A NEW BEGINING.
The exchange has undergone many incarnations but Christian Katz, CEO, SIX Swiss Exchange, explains why the group is now in a better position to compete in today’s challenging marketplace.
There have been a lot of changes over the past year so where do you see the SIX Swiss Exchange today?
Effective 1 January 2008, the SIX Swiss Exchange merged with SIS, the Swiss clearing and settlement house and Telekurs, the financial data and payment transaction company to form SIX Group. We also co-own the derivatives exchange Eurex, Scoach (Europe’s leading exchange for structured products) and STOXX together with Deutsche Börse. This makes our exchange part of a diversified, full service financial infrastructure company with a unique business model.
Our exchange offers the listing and trading of a wide range of securities including equities, fixed income, exchange traded funds and structured products (traded on Scoach). During 2009 we repatriated trading from London back to Zurich and introduced an innovative and technologically advanced new platform called ‘SWXess’ which is up to 100 times faster than our old platform. We are, moreover, about to introduce a new rulebook with lower capital requirements for market participants.
I think one of our biggest challenges is to solidify our new branding and make the market realize how much of a more versatile company we have become. It has been quite a step to move from a medium sized exchange to be at the core of a large group with over 3500 employees. We are currently integrating two companies in Luxemburg and Austria respectively, following their acquisition by SIX Group. Once finished SIX Group will have just under 4000 employees.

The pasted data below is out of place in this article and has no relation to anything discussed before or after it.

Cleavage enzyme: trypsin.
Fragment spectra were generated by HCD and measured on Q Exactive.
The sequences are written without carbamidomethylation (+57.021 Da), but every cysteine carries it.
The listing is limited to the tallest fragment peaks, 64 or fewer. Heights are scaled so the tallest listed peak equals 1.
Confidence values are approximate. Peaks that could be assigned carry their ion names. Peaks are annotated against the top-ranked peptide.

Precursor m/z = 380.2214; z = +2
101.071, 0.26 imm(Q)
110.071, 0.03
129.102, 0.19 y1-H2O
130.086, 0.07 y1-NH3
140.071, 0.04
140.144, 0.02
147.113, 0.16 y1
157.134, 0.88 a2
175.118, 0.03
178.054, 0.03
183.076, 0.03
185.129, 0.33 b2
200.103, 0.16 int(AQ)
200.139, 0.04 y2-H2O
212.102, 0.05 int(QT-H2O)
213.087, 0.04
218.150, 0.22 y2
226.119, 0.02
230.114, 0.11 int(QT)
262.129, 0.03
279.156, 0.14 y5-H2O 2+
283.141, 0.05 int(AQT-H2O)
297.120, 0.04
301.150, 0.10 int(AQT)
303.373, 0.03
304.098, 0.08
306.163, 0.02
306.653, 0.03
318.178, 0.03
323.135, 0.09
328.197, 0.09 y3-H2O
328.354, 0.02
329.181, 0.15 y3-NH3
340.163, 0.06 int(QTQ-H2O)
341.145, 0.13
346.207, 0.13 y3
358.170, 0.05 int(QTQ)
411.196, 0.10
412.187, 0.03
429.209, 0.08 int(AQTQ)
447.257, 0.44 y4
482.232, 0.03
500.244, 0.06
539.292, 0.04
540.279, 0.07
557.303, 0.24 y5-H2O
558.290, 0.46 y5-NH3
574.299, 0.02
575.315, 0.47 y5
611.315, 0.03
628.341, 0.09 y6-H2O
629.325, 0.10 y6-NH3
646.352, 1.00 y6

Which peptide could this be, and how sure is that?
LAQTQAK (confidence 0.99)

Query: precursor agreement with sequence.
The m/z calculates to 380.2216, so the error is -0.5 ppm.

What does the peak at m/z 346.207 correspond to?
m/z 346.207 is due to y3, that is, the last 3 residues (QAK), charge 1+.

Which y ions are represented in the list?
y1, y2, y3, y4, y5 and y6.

We believe that we are in the unique position of being based in the home of the world’s largest offshore money management centre. The composition of domestic and international end investors is absolutely unique. Switzerland is also an attractive location due to its low taxes, highly educated workforce and position within Europe, while having the benefit of not being part of the European Union.
What are your plans for the exchange?
We have strategies to expand and develop each of our business segments. On the trading side, we at SIX Swiss Exchange aim to reduce costs, improve latency and further enhance our technology. We just changed our fee structure for the blue chip segment as of December 1. The fixed fee is being reduced or abolished for those that have high transaction volumes. Fees for auctions will be harmonised. Alongside we introduced more detailed information and raised the depth of our order book from 10 bids and offers to 30.
On the listing side, we are looking to encourage more companies to list on the back of our client orientation, price, innovation and quality of service. At the same time, we are hoping to diversify our flow and attract a wider diversity of participants. There has been a great deal of press about our targeting high frequency traders and while we see them as an important segment, we are looking at the whole range of possible clients.
We also recently decided to switch ‘Swiss Block’ – the non-displayed liquidity service for Swiss blue-chip equities – to the SmartPool platform – set up by NYSE Euronext and leading investment banks – following the closure of the Nyfix Euro Millennium platform by its new owner, NYSE Technologies. We believe this adds another leg to our offering as a leading international trading venue.
What other new products have you launched?